Overlap chronic GvHD
Overlap cGvHD is a subtype of cGvHD which has been associated with a poor prognosis [29, 30]. It is characterized by the simultaneous presence of acute and chronic GvHD features (Fig. 1a). Chronic GvHD that is accompanied by acute GI manifestations (anorexia, nausea, vomiting, diarrhea, severe abdominal pain, GI bleeding, and/or ileus) is categorized as overlap cGvHD [17, 18]. However, skin manifestations of aGvHD (maculopapular erythematous rash) can be difficult to differentiate from those of cGvHD. Similarly, the elevation of bilirubin (often accompanied by elevated hepatic enzymes) suggests involvement of the liver, but cannot be unequivocally attributable to either an acute or a chronic process. Given these uncertainties, we currently recommend systematic documentation of aGvHD manifestations (in any organ) and subclassification of such cases as overlap cGvHD, while awaiting future “biology-based” classifications.
Specific guidance for the assessment of chronic GvHD
Skin, muscle, and fascia involvement
In cGvHD, MRI can sometimes be a useful tool to detect fascia involvement , yet distinguishing between skin and muscle/fascia fibrosis as the cause of functional impairment is frequently challenging. Once movement is impaired, muscles and fascia are generally involved and are almost always associated with sclerotic skin GvHD . Therefore, skin and fascia involvement should then be documented, even if skin involvement is the primary manifestation. Furthermore, although photographic-range of motion (P-ROM) ratings have been recognized as a sensitive way to capture fascia involvement and response to treatment , they cannot be directly translated into severity scores of joints-fascia involvement . Finally, muscle cramps are frequently reported by GvHD patients but are not specific and are not included in the severity score.
Scheduling pulmonary function tests and genital exams
Clinical practice rarely allows time and resources for an exhaustive patient evaluation of cGvHD at every visit. For example, pulmonary function tests (PFTs) and genital examinations typically require third-party input, which can be challenging to obtain on the same day.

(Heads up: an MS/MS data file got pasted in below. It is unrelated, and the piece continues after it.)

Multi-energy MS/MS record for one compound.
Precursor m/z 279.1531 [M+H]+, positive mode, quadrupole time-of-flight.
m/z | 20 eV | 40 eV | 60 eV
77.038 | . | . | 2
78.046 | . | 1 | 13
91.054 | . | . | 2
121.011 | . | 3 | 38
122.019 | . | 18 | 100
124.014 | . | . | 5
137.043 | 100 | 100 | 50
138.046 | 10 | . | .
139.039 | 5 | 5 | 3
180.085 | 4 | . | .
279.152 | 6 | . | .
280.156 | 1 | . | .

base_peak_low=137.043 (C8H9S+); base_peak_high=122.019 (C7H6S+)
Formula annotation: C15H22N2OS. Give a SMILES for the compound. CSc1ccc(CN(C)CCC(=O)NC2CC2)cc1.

Although both the dyspnea and lung function scores should ideally be recorded, PFTs are the best way to describe lung involvement and should be obtained at diagnosis of GvHD and then minimally every 3–6 months thereafter in patients on systemic therapy for active cGvHD [34, 35]. However, if recent (maximum 3–6 months old) PFTs are missing, we recommend that symptomatic dyspnea score be used for scoring  until updated PFTs are available. Documentation should ideally allow tracing of which source of information (symptoms or PFTs) was used, to allow for meaningful comparisons over time.
A formal genital exam or inspection should ideally be performed at diagnosis and at every GvHD evaluation thereafter in patients with active cGvHD. In clinical practice, this is not always feasible; therefore, we recommend this exam be performed within 3 months of cGvHD diagnosis followed by a regular follow-up every 9−12 months [35, 36]. At other time points, a genital exam is recommended when a patient reports specific discomfort or new lesions in the genital area.
Of note, both pulmonary and urogenital complications can go undetected if not specifically queried, with potentially dramatic clinical consequences [23, 24, 37,38,39]. Patients should be asked about symptoms and functional impairments at every visit, since early recognition of these complications can often be addressed with relatively simple therapeutic measures, including local or limited systemic immunosuppressive treatment [36, 40, 41].